Until it binds a peptide, a class I MHC protein remains in the ER, tethered to an ABC transporter by a chaperone protein (Figure 24-58). The chemical nature of the viral antigens recognized by cytotoxic T cells was not discovered for another 10 years. Subsequent evidence indicated that the T cells were recognizing degraded fragments of the internal viral proteins that were bound to class I MHC proteins on the infected cell surface. We first consider how a virus-infected antigen-presenting cell or target cell processes viral proteins for presentation to a cytotoxic T cell. We then discuss how ingested foreign proteins are processed for presentation to a helper T cell. When accessory receptors also have a direct role in activating the T cell by generating their own intracellular signals, they are called co-receptors.
Instead, it has a full-size USB 3 port and a Mini DisplayPort with a proprietary connector that offers power, video and data and is compatible with the $199 Surface Dock in case you need more ports. Trioxlight is concerned about the CABC altering the backlighting and changing how an image looks. It wouldn’t necessarily matter if you were just watching a movie, but considering they want to do photo and video editing, it’s something to think about. Luckily, Razer has a firmware update tool to disable the feature. Razer knows how to make a pretty display, as evidenced by its 13.3-inch 3200 x 1800 touch panel. In our testing, the display reproduced 121 percent of the sRGB gamut and averaged 328 nits of brightness.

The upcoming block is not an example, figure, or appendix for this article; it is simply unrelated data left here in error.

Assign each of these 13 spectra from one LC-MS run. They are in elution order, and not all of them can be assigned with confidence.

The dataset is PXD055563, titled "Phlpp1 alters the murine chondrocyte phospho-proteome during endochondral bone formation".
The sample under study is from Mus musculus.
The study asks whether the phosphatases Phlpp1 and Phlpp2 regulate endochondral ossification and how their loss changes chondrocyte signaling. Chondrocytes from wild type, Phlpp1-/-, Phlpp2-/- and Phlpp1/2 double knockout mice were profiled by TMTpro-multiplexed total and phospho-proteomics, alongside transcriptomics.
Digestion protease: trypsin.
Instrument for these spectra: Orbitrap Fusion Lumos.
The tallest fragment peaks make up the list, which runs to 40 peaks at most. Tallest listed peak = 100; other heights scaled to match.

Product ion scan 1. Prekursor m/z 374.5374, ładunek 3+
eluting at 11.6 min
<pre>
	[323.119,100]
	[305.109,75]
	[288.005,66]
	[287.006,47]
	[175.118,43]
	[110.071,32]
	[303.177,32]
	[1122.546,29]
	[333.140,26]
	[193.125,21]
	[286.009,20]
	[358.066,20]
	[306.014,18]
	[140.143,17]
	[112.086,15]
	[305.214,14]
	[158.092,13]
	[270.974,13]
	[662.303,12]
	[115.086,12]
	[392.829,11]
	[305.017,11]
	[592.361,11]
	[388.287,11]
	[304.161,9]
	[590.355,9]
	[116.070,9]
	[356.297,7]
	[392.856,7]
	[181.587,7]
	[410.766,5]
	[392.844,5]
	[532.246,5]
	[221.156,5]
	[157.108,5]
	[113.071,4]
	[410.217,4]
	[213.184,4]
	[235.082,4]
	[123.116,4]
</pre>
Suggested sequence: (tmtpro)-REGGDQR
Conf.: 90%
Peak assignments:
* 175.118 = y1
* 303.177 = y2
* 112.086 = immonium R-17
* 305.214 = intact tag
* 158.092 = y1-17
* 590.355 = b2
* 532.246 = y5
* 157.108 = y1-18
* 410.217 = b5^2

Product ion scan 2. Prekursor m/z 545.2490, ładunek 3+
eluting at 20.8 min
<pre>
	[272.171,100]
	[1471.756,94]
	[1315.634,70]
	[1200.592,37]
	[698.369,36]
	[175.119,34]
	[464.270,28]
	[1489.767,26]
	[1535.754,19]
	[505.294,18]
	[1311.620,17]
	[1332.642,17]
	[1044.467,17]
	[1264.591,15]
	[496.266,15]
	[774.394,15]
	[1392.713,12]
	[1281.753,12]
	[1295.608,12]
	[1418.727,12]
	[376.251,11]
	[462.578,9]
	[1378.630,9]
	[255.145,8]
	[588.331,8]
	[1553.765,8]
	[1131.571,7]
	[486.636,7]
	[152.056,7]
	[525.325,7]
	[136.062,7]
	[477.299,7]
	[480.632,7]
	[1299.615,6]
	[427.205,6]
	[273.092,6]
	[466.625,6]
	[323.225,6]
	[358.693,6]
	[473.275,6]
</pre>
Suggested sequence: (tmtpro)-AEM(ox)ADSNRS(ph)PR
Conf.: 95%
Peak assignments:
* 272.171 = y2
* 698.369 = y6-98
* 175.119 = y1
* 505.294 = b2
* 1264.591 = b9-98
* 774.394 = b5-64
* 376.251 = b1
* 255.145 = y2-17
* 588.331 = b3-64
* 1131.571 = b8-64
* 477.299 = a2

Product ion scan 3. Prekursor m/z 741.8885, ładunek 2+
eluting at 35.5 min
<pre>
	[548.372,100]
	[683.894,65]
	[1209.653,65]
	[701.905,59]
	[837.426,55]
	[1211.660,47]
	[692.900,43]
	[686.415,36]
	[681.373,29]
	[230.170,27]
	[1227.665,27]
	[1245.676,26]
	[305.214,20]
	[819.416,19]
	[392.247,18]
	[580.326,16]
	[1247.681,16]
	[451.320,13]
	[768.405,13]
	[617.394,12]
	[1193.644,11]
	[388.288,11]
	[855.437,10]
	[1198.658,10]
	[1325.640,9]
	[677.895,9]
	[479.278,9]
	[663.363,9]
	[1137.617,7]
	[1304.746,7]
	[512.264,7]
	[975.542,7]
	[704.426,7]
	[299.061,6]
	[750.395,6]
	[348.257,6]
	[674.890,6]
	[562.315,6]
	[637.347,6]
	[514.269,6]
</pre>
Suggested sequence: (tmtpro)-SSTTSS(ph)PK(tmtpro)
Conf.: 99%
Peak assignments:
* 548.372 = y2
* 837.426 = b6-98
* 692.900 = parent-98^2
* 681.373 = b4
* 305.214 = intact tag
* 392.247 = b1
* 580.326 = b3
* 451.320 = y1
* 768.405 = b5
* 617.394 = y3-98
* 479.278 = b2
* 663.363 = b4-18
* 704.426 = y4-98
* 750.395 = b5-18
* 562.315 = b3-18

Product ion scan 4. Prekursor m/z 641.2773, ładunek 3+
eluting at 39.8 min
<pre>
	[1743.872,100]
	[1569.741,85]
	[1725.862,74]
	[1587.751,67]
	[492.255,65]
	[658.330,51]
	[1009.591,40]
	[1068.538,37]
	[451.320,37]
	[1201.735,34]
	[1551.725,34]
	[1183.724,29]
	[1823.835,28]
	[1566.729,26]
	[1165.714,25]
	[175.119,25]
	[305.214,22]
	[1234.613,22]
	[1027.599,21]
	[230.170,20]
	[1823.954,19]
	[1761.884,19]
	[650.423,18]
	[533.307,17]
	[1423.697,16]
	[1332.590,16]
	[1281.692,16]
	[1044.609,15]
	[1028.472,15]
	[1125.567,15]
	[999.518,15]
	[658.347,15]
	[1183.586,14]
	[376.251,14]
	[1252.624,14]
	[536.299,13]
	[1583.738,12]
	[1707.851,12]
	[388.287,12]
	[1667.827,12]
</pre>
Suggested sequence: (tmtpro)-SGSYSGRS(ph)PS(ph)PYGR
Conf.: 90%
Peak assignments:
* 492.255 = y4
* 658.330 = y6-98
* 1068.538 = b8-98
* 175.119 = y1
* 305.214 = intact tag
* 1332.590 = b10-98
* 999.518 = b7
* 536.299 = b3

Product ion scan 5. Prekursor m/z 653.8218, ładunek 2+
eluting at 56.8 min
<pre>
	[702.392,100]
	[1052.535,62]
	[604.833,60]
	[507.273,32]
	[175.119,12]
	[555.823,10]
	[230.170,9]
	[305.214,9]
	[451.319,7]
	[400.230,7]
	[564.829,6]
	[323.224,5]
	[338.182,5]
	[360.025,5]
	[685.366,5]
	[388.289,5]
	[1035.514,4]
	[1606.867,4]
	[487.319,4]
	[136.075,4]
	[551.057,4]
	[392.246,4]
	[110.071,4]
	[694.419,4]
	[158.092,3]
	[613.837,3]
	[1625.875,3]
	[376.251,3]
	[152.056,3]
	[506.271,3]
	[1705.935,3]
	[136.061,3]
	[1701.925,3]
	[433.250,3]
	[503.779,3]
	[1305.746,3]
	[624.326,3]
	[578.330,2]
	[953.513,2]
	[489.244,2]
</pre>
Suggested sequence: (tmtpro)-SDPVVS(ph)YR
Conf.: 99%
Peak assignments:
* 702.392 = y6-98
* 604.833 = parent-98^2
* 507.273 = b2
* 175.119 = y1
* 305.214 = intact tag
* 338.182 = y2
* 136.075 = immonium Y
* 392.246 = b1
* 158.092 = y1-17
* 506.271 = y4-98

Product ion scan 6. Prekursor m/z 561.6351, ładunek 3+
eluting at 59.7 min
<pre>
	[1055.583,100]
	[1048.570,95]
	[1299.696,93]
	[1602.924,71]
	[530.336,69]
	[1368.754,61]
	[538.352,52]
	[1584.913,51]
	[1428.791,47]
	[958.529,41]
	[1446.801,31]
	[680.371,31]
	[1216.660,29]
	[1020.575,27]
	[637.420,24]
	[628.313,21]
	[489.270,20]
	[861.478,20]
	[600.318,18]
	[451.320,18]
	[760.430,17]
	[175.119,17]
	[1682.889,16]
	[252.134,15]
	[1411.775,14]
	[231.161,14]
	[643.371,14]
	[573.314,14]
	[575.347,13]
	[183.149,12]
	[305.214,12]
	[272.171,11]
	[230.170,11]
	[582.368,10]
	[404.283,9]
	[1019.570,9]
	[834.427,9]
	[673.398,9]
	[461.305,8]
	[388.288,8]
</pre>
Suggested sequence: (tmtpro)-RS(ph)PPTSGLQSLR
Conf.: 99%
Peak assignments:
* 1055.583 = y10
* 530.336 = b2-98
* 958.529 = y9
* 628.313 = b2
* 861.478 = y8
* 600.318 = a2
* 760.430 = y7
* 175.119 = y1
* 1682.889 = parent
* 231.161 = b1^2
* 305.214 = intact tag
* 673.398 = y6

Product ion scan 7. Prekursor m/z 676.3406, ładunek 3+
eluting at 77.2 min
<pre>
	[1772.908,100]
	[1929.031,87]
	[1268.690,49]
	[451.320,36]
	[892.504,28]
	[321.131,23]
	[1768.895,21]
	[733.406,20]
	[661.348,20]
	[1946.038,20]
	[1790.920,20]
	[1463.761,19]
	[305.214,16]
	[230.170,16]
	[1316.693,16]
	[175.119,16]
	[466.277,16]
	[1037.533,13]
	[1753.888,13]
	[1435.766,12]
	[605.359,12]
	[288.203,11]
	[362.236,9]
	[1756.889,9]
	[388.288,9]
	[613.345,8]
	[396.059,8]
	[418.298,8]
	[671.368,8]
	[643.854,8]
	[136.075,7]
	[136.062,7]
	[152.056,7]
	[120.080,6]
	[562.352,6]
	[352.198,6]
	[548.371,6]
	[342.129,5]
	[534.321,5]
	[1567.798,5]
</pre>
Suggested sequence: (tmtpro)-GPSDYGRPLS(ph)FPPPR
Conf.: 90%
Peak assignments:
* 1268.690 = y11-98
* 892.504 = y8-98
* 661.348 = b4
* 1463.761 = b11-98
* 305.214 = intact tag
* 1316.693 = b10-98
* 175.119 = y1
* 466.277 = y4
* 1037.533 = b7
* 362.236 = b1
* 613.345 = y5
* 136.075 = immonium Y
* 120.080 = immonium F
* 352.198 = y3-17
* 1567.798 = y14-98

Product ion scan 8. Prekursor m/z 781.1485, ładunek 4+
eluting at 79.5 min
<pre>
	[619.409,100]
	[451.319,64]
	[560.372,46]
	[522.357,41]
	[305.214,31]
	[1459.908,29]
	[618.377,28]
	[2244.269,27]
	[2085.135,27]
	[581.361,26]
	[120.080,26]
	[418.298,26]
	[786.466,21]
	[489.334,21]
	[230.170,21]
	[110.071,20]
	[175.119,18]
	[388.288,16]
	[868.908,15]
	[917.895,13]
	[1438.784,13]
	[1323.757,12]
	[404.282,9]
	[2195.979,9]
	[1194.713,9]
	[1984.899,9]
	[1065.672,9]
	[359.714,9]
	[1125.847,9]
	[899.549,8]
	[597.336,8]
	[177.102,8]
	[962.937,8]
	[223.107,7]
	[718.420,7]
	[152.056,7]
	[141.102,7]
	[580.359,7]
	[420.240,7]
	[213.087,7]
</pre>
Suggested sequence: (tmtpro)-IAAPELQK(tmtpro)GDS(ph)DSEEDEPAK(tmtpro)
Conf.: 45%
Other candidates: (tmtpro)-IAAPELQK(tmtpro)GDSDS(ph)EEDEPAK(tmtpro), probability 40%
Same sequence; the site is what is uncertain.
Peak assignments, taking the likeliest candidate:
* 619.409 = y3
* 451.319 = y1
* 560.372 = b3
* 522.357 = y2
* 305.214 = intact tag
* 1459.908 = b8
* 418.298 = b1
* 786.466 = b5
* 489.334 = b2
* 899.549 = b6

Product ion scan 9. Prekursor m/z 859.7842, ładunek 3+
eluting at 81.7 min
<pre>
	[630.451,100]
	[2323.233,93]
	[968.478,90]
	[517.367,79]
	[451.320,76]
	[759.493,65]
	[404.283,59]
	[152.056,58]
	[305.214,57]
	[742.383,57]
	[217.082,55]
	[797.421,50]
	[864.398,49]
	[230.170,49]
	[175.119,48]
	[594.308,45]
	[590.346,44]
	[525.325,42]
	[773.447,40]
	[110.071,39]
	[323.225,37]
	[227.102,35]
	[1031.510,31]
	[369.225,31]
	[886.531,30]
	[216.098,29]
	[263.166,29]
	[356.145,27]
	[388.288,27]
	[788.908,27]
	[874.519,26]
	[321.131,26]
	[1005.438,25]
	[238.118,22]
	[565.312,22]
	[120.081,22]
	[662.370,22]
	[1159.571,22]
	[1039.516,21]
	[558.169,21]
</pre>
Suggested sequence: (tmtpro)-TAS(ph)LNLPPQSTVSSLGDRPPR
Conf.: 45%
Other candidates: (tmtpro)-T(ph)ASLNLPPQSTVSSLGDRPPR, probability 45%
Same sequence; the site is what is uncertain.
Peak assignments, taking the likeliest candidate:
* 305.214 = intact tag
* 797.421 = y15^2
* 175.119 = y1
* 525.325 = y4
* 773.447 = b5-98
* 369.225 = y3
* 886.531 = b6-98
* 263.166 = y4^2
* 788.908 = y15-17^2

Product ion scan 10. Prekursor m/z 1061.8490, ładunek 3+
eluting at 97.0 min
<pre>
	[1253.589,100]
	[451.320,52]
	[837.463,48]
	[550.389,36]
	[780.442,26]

The Surface Laptop’s 13.5-inch, 2256 x 1504 touch display is both more colorful and brighter, with 135 percent and 361 nits, which definitely gives it an advantage. The deletion of self-reactive T cells in the thymus cannot eliminate all potentially self-reactive T cells, as some self molecules are not present in the thymus. As we discuss later, antigen recognition without costimulatory signals can delete or inactivate a T or B cell. The most convincing evidence for negative selection derives once again from experiments with transgenic mice. Very few, however, are found in male mice, where the cells die in the thymus before they have a chance to mature. Like positive selection, negative selection requires the interaction of a T cell receptor and a CD4 or CD8 co-receptor with an appropriate MHC protein.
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The most important and best understood of the co-receptors on T cells are the CD4 and CD8 proteins, both of which are single-pass transmembrane proteins with extracellular Ig-like domains. Like T cell receptors, they recognize MHC proteins, but, unlike T cell receptors, they bind to nonvariable parts of the protein, far away from the peptide-binding groove. CD4 is expressed on helper T cells and binds to class II MHC proteins, whereas CD8 is expressed on cytotoxic T cells and binds to class I MHC proteins (Figure 24-55). Antibodies to CD4 and CD8 are widely used as tools to distinguish between the two main classes of T cells, in both humans and experimental animals.